An estimated 38 million Americans wear contact lenses to see clearly. Unfortunately, there are also an estimated 1 million doctor visits in the United States every year for eye infections due to improper contact lens care, according to the Centers for Disease Control and Prevention (CDC).
It is very important that you choose high quality contact lenses that are properly fitted to the exact shape of your eyes. However, even if you have the best lenses, if you don’t wear or care for your contacts properly, you will have an increased risk of developing keratitis.
Keratitis is corneal inflammation often caused by an infection stemming from exposure to fungi, bacteria or other microbes. Keratitis can cause pain, scarring and vision disturbances…even blindness.
Tips for Safe Contact Lens Use
You can avoid eye irritations by using contact lenses safely:
- Wash your hands so you don’t transfer dirt and germs to your eye. Try to avoid moisturizing soaps, as they are not good for contact lenses. Dry your hands with a lint-free towel.
- Remove one lens and clean it with the recommended solution. Never clean contacts with tap water or saliva – your mouth is teeming with millions of bacteria and tap water can also have bacteria and microorganisms that can cause infections.
- Cleaning removes eye-produced buildup, cosmetics and other debris that can make your lenses uncomfortable. The FDA recommends that you rub the lens in the palm of your hand with a few drops of solution, even if you are using a no-rub product.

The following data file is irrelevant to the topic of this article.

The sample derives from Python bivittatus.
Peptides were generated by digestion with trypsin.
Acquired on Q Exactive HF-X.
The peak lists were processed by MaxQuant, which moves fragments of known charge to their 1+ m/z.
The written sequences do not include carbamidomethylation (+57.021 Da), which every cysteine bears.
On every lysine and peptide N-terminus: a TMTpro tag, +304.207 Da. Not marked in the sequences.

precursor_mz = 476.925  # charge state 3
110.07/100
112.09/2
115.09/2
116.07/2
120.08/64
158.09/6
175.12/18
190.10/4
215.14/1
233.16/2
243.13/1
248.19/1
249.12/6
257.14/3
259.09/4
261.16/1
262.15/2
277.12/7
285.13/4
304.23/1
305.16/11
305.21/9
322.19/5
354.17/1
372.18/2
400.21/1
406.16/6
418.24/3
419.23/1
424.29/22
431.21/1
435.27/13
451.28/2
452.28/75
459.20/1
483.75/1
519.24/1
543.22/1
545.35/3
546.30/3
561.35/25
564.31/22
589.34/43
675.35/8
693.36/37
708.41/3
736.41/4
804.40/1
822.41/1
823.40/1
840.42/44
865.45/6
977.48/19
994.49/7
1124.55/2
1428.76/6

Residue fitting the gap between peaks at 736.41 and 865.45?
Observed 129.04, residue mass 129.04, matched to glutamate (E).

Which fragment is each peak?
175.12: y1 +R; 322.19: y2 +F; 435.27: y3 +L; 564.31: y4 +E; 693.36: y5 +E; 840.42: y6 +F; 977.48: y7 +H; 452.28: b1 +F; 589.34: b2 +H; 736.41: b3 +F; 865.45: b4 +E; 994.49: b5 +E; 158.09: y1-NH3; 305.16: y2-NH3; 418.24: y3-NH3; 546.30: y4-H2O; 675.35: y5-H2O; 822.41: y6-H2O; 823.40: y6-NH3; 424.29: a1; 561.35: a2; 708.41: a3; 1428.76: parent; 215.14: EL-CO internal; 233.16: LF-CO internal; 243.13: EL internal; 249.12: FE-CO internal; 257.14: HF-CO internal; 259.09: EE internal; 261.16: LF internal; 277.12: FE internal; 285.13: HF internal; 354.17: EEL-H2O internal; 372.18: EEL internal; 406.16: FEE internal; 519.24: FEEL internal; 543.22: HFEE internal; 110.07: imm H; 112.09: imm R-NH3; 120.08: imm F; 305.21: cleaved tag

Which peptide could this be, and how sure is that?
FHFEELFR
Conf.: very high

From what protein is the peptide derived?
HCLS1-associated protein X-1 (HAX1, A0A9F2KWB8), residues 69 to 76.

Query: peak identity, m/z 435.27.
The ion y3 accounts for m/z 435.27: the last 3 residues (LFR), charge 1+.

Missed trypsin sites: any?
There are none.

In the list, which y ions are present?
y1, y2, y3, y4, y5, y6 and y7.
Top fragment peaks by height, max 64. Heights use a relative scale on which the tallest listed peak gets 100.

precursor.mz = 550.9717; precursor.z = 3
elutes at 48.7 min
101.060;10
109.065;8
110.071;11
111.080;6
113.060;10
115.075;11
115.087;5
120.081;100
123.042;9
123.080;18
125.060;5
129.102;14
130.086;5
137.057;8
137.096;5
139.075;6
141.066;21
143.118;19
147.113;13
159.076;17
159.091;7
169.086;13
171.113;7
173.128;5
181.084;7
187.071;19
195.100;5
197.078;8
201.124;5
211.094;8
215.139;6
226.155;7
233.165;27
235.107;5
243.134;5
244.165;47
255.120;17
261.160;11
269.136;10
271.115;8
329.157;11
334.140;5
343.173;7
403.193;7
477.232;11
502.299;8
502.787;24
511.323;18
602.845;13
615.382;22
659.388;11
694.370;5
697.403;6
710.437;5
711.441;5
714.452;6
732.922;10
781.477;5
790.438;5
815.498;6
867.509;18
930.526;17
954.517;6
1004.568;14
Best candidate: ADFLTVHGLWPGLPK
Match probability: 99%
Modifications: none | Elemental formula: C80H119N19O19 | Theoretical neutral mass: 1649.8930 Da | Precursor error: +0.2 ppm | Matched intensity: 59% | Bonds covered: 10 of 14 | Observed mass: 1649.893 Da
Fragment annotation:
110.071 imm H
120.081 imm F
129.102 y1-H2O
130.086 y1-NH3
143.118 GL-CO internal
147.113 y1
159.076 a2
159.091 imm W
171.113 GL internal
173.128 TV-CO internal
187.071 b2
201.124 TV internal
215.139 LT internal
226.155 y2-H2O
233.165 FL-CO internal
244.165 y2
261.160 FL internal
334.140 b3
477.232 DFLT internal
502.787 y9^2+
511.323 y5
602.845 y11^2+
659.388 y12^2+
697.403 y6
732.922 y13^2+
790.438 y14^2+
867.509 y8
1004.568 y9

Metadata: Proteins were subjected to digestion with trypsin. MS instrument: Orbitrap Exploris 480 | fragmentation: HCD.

- Rinse the lens again to remove the loosened debris, making sure to take as long as the package directs. Rinsing is an important step.
- Place the lens in a clean lens case or lens holder and fill with fresh solution every time; don’t top off your old solution. Certain types of bacteria can live in cleaning solution for over 4 hours. Disinfecting kills microorganisms on the lens. Disinfection time varies from product to product; check the package for details.
- Clean and dry your contact lens case with the proper solution after each use; replace the case every 3 months.
Protein Buildup Removal
Depending on what kind of contact lenses you wear and how much protein your eyes deposit on your contacts, your doctor may recommend you use a product for protein removal. While cleaning them does remove some protein, it can still build up on your lenses and make them uncomfortable. The longer you wear lenses before replacing them, the more likely you are to need a protein remover.
If you wear disposable lenses, you probably won’t need one; but if you wear the kind of lenses that are replaced only once or twice a year, you definitely will. Products for removing protein include enzymatic cleaner and daily protein removal liquids.
To learn more about contact lens care in Victoria, contact us to schedule an eye exam.